Malawi is a country prone to humanitarian disasters, during which humanitarian actors often struggle to reach all people in need. The 510 initiative is working with the Malawi Red Cross to identify the country’s most vulnerable areas. A workshop and mapping exercise were held on data collection and sharing with different stakeholders in Malawi. Vulnerability data contributes to the Red Cross’ data preparedness initiative (see also previous blog), yet availability is very limited. A team of twenty Malawi Red Cross Society (MRCS) volunteers, in cooperation with 510, have developed and successfully tested a new method to determine vulnerabilities based on a remoteness indicator. This method can now be deployed and fine-tuned in other countries.
For the MRCS and the Red Cross movement, the ability to find the most vulnerable communities is a priority. Vulnerability is also an important indicator used in the Community Risk Assessment & Prioritization (link) developed by 510 as explained in two previous blog posts (here and here). However, crucial data on vulnerability is often missing. Whereas vulnerability is regularly measured using a set of tools called the ‘Vulnerability and Capacity Assessments’ or VCAs (link), here we develop and test a complementary method as outlined below.
As a proxy for ‘social vulnerability’, so-called “remoteness indicators” are being developed on a community level within Malawi. Remoteness of communities is identified through several parameters: (i) distance, such as to health facilities, sanitation points, schools, and public and private facilities; (ii) geographic properties, such as ruggedness of the landscape, and (iii) density figures, of the population, houses, roads and other structures. Most indicators are created with the use of OpenStreetMap data (www.openstreetmap.org), and can therefore be applied to more countries when proven valid. These proxy indicators can supplement areas in which the vulnerability assessments are absent or incomplete. Lack of data collaboration within Malawi is the main concern in obtaining accurate and timely data, as NGO’s and governments have different ways to collect, store and share data. This often results in data being spread out across time and space, which subsequently causes information gaps. Proxy indicators are a powerful measure to fill the gaps between these different data sets. Below is an example output of a remoteness indicator developed for access to hospitals in Malawi. Survey outcomes indicate that the analysis of travel times to hospitals was accurate for citizens travelling by car or motorbike under normal circumstances. The algorithm used is then modified to fit the average travel time including those community members travelling to hospitals by public transport, bike or foot. A more elaborate description of the indicator will follow in a separate blog post.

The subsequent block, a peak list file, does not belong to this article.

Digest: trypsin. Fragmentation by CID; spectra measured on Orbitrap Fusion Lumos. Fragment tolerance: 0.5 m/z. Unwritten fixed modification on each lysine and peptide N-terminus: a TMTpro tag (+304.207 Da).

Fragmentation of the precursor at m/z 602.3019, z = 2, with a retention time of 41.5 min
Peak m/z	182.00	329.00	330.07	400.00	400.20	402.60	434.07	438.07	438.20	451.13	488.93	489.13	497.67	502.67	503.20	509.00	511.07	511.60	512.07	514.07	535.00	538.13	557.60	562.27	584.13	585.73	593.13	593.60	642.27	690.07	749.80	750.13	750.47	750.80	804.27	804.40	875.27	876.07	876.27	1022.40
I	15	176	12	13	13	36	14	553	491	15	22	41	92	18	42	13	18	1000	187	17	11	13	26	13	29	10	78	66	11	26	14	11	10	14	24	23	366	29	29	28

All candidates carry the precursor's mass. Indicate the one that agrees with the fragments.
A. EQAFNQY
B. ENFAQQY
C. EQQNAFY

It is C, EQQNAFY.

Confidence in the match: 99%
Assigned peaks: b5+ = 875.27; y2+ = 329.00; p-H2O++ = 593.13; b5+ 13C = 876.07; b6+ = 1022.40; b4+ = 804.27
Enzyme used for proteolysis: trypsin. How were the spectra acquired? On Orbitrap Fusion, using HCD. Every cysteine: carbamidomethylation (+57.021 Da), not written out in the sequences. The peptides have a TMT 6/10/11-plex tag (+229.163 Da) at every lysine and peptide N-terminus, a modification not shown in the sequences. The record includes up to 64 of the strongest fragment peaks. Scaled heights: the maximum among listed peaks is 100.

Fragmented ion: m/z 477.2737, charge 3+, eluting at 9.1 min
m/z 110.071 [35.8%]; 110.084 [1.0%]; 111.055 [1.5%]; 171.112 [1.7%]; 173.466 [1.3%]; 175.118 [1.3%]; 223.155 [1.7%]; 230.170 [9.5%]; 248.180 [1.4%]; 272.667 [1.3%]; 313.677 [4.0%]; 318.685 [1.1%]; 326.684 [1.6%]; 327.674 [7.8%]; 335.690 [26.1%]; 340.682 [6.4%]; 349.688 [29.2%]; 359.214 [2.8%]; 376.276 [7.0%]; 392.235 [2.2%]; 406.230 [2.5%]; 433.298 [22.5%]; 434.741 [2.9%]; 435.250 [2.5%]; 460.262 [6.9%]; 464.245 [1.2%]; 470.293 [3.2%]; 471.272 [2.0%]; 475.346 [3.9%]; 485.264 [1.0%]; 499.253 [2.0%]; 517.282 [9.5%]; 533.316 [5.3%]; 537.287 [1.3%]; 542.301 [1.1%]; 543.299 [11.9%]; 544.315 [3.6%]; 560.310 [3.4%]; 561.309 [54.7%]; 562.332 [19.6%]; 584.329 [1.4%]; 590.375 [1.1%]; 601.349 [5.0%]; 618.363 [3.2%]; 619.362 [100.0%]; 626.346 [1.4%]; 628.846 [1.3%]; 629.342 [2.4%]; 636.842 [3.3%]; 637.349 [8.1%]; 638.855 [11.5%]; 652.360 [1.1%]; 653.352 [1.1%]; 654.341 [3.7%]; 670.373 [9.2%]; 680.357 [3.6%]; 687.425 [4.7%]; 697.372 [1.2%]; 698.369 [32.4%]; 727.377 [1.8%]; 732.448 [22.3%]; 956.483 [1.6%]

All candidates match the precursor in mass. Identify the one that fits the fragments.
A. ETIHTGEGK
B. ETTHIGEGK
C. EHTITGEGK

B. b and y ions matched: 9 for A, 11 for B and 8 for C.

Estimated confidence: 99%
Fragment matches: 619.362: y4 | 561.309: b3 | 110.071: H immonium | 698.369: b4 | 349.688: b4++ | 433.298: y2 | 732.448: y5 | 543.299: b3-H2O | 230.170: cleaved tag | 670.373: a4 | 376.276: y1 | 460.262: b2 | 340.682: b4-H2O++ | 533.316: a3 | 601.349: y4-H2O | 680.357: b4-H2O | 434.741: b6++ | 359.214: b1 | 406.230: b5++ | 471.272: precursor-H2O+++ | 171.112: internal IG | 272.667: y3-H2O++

The remainder of this blog will focus on how we have trained enumerators for data collection, and how we used a combination of innovative tools such as Missing Maps, Mapillary and the Portable OSM server to collect the data needed to verify our remoteness indicator.
The area of interest where the remoteness indicator was field tested was first remotely mapped through the Missing Maps project. We joined in on a global effort to map Malawi. During 10 mapathons in the Netherlands a total of 500 volunteers from corporate sector, universities and the Netherlands Ready2Help network have mapped over 100.000 houses and thousands of kilometres of roads and paths by tracing satellite imagery.
The outcome of the mapathon is a base map with all buildings, roads and paths (see below). Key datasets, such as the locations of hospitals, schools, and water points and sanitary facilities were collected from the Malawi Spatial Data Platform (Masdap), from Openstreetmap and from Healthsites.io.
Remote data collection can only give so much detail. Therefor local data collection with enumerators is needed. As part of our data preparedness mission in Malawi we provided a training on the use of digital surveying tools and a general introduction to the upcoming field work. The enumerators (surveyors using digital tooling) were trained in using OpenDataKit (ODK) and OpenMapKit (OMK): tablet- or smartphone-based applications to conduct digital surveys in the field. ODK is specifically designed to collect survey data, while OMK is used to enrich OpenStreetMap data by using the geographic locations of the buildings. This way, the survey data is linked to the geographic locations of the buildings and forms an additional source of data for the Geographic Information Systems (GIS) analysis of the future.
After two weeks of data preparedness activities and training in Lilongwe and Blantyre the team moved to very remote areas to put all equipment and conducted analyses to the test. We visited villages in the Thyolo district, to the south of the city of Blantyre. During the field week, we validated the travel times to hospitals and schools as two of the most important proxy indicators for vulnerability. Therefore, we gave these measures a prominent role in the field survey. Survey questions were carefully selected to fit two purposes: Validation of the proxy indicators, but also creation of initial baseline data on the Thyolo district for future MRCS projects.